Is a Paradigm Approach Relevant to the Appraisal of Contemporary Theology? -- By: Susumu Uda

Journal: Westminster Theological Journal
Volume: WTJ 57:1 (Spring 1995)
Article: Is a Paradigm Approach Relevant to the Appraisal of Contemporary Theology?
Author: Susumu Uda


Is a Paradigm Approach Relevant to the Appraisal of Contemporary Theology?

Susumu Uda

I

The term paradigm especially stands out among the most frequently cited technical terms in the contemporary academic world. No one would deny that the appearance of Thomas Kuhn’s The Structure of Scientific Revolutions (1962)1 and the subsequent discussions centering on his theory of paradigm and paradigm shift have decisively contributed to establishing the present paradigmatic climate.

We might be guilty of inexactitude, however, if we merely assume that Kuhn was the pioneer in focusing attention on the fact that science is affected by commitments, presuppositions, philosophies, and value judgments. As scientific studies developed during the eighteenth and nineteenth centuries, there was a growing awareness of methodology. Early in this century various sciences gave serious attention to the possibility of working without any presuppositions at all (Voraussetzungslosigkeit). This was the view that scientific research is purely objective and is able to work independently of any presuppositions. In the area of biblical interpretation, as far back as 1831, Leopold I. Rückert, in his Kommentar über den Brief Pauli an die Römer, presented this view by saying that in the interpretation of Scripture it does not matter whether the exegete is orthodox or heretical in his theological outlook, whether he is a supernaturalist, a rationalist, or a pantheist, or whether he is a believer or an unbeliever, since the method used in the interpretation of the Bible is itself somehow neutral or sterile.2 Such a stout assertion not only reflected a very mechanistic type of hermeneutics but also assumed, no doubt, a trust in an ideal humanity along with the then accepted belief in progress. It is generally accepted that the German term Voraussetzungslosigkeit began to be used widely in academic circles in the wake of the controversy concerning the appointment of a Catholic professor of history at the University of Strasbourg. In 1929, Eduard Spranger of the University of Berlin addressed the problem in his Der Sinn der Voraussetzungslosigkeit in den Geisteswissenschaften, where he argued that it is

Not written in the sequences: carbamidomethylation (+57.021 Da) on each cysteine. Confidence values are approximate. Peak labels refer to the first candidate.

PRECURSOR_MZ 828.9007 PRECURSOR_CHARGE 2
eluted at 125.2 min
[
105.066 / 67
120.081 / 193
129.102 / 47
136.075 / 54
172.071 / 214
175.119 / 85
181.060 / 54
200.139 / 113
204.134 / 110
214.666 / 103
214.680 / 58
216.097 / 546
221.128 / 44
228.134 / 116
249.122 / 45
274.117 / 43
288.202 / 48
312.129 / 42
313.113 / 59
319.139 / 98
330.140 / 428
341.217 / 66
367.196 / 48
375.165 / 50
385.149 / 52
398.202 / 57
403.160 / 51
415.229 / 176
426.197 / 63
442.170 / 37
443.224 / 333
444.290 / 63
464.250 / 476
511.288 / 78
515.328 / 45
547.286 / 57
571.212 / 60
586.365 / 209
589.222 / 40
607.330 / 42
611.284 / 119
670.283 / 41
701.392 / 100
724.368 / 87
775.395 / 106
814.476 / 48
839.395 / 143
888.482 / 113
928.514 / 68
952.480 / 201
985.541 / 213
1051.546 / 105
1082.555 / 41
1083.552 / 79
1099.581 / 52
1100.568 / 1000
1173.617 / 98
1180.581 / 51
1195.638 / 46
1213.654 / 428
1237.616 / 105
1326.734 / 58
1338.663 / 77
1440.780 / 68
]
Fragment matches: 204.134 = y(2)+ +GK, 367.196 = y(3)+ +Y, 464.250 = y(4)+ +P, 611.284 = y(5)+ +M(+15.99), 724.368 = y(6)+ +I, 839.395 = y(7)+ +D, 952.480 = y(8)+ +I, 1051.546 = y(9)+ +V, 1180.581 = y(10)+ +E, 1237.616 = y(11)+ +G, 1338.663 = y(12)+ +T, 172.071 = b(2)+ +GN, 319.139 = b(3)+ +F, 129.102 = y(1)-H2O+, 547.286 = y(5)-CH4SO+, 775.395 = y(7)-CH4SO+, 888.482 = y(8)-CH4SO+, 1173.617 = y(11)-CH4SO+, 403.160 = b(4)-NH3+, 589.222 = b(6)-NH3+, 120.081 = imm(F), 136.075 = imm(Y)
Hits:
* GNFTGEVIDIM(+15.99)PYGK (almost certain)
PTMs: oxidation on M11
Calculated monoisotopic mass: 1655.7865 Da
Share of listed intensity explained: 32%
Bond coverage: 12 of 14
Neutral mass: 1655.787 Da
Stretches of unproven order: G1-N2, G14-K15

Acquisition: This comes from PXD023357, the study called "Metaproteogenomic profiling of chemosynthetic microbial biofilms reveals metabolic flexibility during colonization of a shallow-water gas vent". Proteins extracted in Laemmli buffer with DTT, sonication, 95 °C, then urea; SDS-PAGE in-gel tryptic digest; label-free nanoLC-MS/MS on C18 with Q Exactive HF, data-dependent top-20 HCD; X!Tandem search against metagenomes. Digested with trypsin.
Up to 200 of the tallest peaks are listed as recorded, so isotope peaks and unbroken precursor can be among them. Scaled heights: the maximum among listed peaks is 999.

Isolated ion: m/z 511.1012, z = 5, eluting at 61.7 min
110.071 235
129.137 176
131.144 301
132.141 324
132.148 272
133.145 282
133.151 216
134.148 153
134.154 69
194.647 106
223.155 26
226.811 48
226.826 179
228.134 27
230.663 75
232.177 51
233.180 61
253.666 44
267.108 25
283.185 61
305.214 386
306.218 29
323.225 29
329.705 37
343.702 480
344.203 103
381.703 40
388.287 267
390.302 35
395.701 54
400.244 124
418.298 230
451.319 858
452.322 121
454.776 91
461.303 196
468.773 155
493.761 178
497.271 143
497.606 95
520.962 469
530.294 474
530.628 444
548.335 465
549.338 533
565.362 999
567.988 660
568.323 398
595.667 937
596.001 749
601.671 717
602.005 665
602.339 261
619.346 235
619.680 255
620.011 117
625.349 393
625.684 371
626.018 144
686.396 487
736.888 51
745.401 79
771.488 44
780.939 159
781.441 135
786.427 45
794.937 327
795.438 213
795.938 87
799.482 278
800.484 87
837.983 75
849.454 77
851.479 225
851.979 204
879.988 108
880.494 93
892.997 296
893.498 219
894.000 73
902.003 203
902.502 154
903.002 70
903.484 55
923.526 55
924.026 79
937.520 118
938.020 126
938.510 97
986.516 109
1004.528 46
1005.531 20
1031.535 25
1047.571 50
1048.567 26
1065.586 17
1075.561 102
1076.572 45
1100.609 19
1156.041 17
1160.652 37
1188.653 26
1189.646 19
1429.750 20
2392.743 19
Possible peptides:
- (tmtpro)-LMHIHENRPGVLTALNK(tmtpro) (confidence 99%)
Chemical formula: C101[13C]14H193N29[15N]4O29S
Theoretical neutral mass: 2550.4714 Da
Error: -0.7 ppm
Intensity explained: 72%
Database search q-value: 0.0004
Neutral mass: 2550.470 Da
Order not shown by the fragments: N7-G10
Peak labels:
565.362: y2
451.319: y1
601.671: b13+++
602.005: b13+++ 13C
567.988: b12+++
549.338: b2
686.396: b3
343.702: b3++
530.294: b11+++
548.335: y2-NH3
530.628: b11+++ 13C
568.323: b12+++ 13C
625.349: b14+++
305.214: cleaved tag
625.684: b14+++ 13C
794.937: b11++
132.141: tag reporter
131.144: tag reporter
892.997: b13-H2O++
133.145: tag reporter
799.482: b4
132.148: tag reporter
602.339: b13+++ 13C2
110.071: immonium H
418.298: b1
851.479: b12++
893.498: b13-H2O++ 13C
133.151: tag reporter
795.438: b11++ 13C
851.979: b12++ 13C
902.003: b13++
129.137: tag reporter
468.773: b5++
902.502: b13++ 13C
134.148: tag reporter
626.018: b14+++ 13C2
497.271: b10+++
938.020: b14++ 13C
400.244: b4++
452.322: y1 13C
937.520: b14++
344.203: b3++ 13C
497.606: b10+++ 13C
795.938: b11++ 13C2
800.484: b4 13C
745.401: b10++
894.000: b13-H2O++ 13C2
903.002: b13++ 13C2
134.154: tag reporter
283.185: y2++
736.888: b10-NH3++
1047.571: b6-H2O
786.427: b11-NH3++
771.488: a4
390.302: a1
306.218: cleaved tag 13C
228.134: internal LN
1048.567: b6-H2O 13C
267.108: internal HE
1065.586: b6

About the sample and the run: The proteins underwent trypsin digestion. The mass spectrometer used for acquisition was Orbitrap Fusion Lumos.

impossible to work without presuppositions in the sciences of the human spirit and culture. One of the grounds he presented for his argument was that every act and every process of knowing, understanding, and interpreting is influenced, consciously or unconsciously, by the knower’s or interpreter’s worldview and value judgments. In tandem with this development, biblical scholars, wres...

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